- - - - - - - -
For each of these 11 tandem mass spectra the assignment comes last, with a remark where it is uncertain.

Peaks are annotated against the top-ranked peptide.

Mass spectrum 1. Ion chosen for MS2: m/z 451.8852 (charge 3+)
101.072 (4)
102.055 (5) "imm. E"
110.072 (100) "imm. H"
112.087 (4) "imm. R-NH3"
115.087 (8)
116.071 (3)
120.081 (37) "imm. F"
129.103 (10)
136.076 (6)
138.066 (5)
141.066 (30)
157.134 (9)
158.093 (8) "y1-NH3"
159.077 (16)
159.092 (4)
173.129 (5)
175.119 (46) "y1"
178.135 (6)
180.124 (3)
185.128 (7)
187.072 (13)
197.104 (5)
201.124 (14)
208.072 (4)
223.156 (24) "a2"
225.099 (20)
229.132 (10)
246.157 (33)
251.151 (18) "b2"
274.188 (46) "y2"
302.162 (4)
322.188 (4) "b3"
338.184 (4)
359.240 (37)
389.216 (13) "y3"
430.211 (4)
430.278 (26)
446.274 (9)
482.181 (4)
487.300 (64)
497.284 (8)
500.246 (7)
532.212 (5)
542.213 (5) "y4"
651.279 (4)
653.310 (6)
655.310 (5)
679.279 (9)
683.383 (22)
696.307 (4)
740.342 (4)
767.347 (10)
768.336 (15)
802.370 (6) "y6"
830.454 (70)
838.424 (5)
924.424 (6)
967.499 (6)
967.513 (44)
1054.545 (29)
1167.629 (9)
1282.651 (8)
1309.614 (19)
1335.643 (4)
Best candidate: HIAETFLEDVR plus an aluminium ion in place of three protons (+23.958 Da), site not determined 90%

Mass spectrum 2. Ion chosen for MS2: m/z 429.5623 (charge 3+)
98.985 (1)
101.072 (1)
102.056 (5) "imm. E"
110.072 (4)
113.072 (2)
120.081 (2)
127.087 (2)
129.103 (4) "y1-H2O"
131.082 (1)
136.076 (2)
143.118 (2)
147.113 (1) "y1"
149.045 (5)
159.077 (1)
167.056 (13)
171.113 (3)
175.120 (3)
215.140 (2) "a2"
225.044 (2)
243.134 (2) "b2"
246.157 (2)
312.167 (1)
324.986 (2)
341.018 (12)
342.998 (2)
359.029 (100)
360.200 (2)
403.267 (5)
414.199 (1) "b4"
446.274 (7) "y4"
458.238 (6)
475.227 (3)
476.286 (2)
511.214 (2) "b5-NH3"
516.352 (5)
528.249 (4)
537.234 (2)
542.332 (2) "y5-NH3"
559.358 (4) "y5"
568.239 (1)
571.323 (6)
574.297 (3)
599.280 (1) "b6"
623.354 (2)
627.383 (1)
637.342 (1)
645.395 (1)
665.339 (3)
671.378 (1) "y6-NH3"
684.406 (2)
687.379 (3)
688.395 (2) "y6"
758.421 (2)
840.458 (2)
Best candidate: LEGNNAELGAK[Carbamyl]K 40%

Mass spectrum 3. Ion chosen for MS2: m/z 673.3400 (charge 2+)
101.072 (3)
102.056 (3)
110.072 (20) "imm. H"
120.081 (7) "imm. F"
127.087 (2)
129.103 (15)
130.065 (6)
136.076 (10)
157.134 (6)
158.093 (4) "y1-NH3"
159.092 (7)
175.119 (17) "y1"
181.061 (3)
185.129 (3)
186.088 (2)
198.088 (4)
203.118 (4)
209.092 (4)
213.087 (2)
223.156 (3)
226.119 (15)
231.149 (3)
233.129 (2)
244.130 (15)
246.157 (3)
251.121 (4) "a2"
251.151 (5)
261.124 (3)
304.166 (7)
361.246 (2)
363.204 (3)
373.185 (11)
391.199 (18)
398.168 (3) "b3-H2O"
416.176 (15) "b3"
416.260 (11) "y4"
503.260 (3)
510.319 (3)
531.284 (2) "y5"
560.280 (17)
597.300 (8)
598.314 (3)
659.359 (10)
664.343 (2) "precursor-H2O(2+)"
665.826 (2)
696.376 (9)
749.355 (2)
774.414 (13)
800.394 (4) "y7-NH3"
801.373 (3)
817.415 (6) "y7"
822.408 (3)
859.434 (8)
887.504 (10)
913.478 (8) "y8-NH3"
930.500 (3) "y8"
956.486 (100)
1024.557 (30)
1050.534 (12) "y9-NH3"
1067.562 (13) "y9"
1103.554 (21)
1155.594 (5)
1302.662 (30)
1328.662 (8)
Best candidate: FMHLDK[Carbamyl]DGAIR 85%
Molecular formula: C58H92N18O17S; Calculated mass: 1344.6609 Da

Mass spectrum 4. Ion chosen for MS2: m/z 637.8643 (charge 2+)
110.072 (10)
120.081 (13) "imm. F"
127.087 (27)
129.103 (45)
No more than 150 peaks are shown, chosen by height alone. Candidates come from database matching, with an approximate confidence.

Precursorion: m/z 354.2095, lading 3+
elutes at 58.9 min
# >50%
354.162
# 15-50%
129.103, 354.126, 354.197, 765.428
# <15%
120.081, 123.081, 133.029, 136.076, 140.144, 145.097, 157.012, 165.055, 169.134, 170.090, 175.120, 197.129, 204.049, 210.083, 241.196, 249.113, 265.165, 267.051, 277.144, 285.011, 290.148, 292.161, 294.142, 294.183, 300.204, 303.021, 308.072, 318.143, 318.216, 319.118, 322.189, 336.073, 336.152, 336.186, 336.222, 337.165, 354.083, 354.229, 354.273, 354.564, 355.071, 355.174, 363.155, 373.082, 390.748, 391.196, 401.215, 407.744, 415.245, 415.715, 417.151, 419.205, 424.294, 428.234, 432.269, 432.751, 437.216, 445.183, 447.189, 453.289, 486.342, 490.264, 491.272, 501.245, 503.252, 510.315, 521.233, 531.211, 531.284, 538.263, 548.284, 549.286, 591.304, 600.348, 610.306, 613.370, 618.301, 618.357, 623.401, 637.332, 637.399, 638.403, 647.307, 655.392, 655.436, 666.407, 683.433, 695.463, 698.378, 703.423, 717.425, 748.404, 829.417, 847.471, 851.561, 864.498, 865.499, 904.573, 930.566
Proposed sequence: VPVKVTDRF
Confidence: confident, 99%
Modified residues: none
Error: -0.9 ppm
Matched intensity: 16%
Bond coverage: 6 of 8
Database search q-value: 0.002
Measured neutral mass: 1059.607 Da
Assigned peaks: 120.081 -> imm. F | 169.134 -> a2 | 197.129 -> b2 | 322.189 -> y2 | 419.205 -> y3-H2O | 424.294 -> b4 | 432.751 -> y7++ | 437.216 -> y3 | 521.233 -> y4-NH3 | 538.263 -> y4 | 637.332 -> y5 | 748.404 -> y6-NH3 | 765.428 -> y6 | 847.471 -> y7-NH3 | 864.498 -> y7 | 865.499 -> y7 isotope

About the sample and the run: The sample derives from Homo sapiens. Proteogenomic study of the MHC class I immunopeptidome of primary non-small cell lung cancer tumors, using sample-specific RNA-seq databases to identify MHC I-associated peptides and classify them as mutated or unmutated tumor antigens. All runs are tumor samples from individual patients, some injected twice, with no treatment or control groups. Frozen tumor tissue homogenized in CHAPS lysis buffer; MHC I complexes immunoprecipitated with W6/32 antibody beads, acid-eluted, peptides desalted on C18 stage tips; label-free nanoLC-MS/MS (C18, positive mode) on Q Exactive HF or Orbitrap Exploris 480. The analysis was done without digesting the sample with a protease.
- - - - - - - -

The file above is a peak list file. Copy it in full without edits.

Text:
For each of these 11 tandem mass spectra the assignment comes last, with a remark where it is uncertain.

Peaks are annotated against the top-ranked peptide.

Mass spectrum 1. Ion chosen for MS2: m/z 451.8852 (charge 3+)
101.072 (4)
102.055 (5) "imm. E"
110.072 (100) "imm. H"
112.087 (4) "imm. R-NH3"
115.087 (8)
116.071 (3)
120.081 (37) "imm. F"
129.103 (10)
136.076 (6)
138.066 (5)
141.066 (30)
157.134 (9)
158.093 (8) "y1-NH3"
159.077 (16)
159.092 (4)
173.129 (5)
175.119 (46) "y1"
178.135 (6)
180.124 (3)
185.128 (7)
187.072 (13)
197.104 (5)
201.124 (14)
208.072 (4)
223.156 (24) "a2"
225.099 (20)
229.132 (10)
246.157 (33)
251.151 (18) "b2"
274.188 (46) "y2"
302.162 (4)
322.188 (4) "b3"
338.184 (4)
359.240 (37)
389.216 (13) "y3"
430.211 (4)
430.278 (26)
446.274 (9)
482.181 (4)
487.300 (64)
497.284 (8)
500.246 (7)
532.212 (5)
542.213 (5) "y4"
651.279 (4)
653.310 (6)
655.310 (5)
679.279 (9)
683.383 (22)
696.307 (4)
740.342 (4)
767.347 (10)
768.336 (15)
802.370 (6) "y6"
830.454 (70)
838.424 (5)
924.424 (6)
967.499 (6)
967.513 (44)
1054.545 (29)
1167.629 (9)
1282.651 (8)
1309.614 (19)
1335.643 (4)
Best candidate: HIAETFLEDVR plus an aluminium ion in place of three protons (+23.958 Da), site not determined 90%

Mass spectrum 2. Ion chosen for MS2: m/z 429.5623 (charge 3+)
98.985 (1)
101.072 (1)
102.056 (5) "imm. E"
110.072 (4)
113.072 (2)
120.081 (2)
127.087 (2)
129.103 (4) "y1-H2O"
131.082 (1)
136.076 (2)
143.118 (2)
147.113 (1) "y1"
149.045 (5)
159.077 (1)
167.056 (13)
171.113 (3)
175.120 (3)
215.140 (2) "a2"
225.044 (2)
243.134 (2) "b2"
246.157 (2)
312.167 (1)
324.986 (2)
341.018 (12)
342.998 (2)
359.029 (100)
360.200 (2)
403.267 (5)
414.199 (1) "b4"
446.274 (7) "y4"
458.238 (6)
475.227 (3)
476.286 (2)
511.214 (2) "b5-NH3"
516.352 (5)
528.249 (4)
537.234 (2)
542.332 (2) "y5-NH3"
559.358 (4) "y5"
568.239 (1)
571.323 (6)
574.297 (3)
599.280 (1) "b6"
623.354 (2)
627.383 (1)
637.342 (1)
645.395 (1)
665.339 (3)
671.378 (1) "y6-NH3"
684.406 (2)
687.379 (3)
688.395 (2) "y6"
758.421 (2)
840.458 (2)
Best candidate: LEGNNAELGAK[Carbamyl]K 40%

Mass spectrum 3. Ion chosen for MS2: m/z 673.3400 (charge 2+)
101.072 (3)
102.056 (3)
110.072 (20) "imm. H"
120.081 (7) "imm. F"
127.087 (2)
129.103 (15)
130.065 (6)
136.076 (10)
157.134 (6)
158.093 (4) "y1-NH3"
159.092 (7)
175.119 (17) "y1"
181.061 (3)
185.129 (3)
186.088 (2)
198.088 (4)
203.118 (4)
209.092 (4)
213.087 (2)
223.156 (3)
226.119 (15)
231.149 (3)
233.129 (2)
244.130 (15)
246.157 (3)
251.121 (4) "a2"
251.151 (5)
261.124 (3)
304.166 (7)
361.246 (2)
363.204 (3)
373.185 (11)
391.199 (18)
398.168 (3) "b3-H2O"
416.176 (15) "b3"
416.260 (11) "y4"
503.260 (3)
510.319 (3)
531.284 (2) "y5"
560.280 (17)
597.300 (8)
598.314 (3)
659.359 (10)
664.343 (2) "precursor-H2O(2+)"
665.826 (2)
696.376 (9)
749.355 (2)
774.414 (13)
800.394 (4) "y7-NH3"
801.373 (3)
817.415 (6) "y7"
822.408 (3)
859.434 (8)
887.504 (10)
913.478 (8) "y8-NH3"
930.500 (3) "y8"
956.486 (100)
1024.557 (30)
1050.534 (12) "y9-NH3"
1067.562 (13) "y9"
1103.554 (21)
1155.594 (5)
1302.662 (30)
1328.662 (8)
Best candidate: FMHLDK[Carbamyl]DGAIR 85%
Molecular formula: C58H92N18O17S; Calculated mass: 1344.6609 Da

Mass spectrum 4. Ion chosen for MS2: m/z 637.8643 (charge 2+)
110.072 (10)
120.081 (13) "imm. F"
127.087 (27)
129.103 (45)
No more than 150 peaks are shown, chosen by height alone. Candidates come from database matching, with an approximate confidence.

Precursorion: m/z 354.2095, lading 3+
elutes at 58.9 min
# >50%
354.162
# 15-50%
129.103, 354.126, 354.197, 765.428
# <15%
120.081, 123.081, 133.029, 136.076, 140.144, 145.097, 157.012, 165.055, 169.134, 170.090, 175.120, 197.129, 204.049, 210.083, 241.196, 249.113, 265.165, 267.051, 277.144, 285.011, 290.148, 292.161, 294.142, 294.183, 300.204, 303.021, 308.072, 318.143, 318.216, 319.118, 322.189, 336.073, 336.152, 336.186, 336.222, 337.165, 354.083, 354.229, 354.273, 354.564, 355.071, 355.174, 363.155, 373.082, 390.748, 391.196, 401.215, 407.744, 415.245, 415.715, 417.151, 419.205, 424.294, 428.234, 432.269, 432.751, 437.216, 445.183, 447.189, 453.289, 486.342, 490.264, 491.272, 501.245, 503.252, 510.315, 521.233, 531.211, 531.284, 538.263, 548.284, 549.286, 591.304, 600.348, 610.306, 613.370, 618.301, 618.357, 623.401, 637.332, 637.399, 638.403, 647.307, 655.392, 655.436, 666.407, 683.433, 695.463, 698.378, 703.423, 717.425, 748.404, 829.417, 847.471, 851.561, 864.498, 865.499, 904.573, 930.566
Proposed sequence: VPVKVTDRF
Confidence: confident, 99%
Modified residues: none
Error: -0.9 ppm
Matched intensity: 16%
Bond coverage: 6 of 8
Database search q-value: 0.002
Measured neutral mass: 1059.607 Da
Assigned peaks: 120.081 -> imm. F | 169.134 -> a2 | 197.129 -> b2 | 322.189 -> y2 | 419.205 -> y3-H2O | 424.294 -> b4 | 432.751 -> y7++ | 437.216 -> y3 | 521.233 -> y4-NH3 | 538.263 -> y4 | 637.332 -> y5 | 748.404 -> y6-NH3 | 765.428 -> y6 | 847.471 -> y7-NH3 | 864.498 -> y7 | 865.499 -> y7 isotope

About the sample and the run: The sample derives from Homo sapiens. Proteogenomic study of the MHC class I immunopeptidome of primary non-small cell lung cancer tumors, using sample-specific RNA-seq databases to identify MHC I-associated peptides and classify them as mutated or unmutated tumor antigens. All runs are tumor samples from individual patients, some injected twice, with no treatment or control groups. Frozen tumor tissue homogenized in CHAPS lysis buffer; MHC I complexes immunoprecipitated with W6/32 antibody beads, acid-eluted, peptides desalted on C18 stage tips; label-free nanoLC-MS/MS (C18, positive mode) on Q Exactive HF or Orbitrap Exploris 480. The analysis was done without digesting the sample with a protease.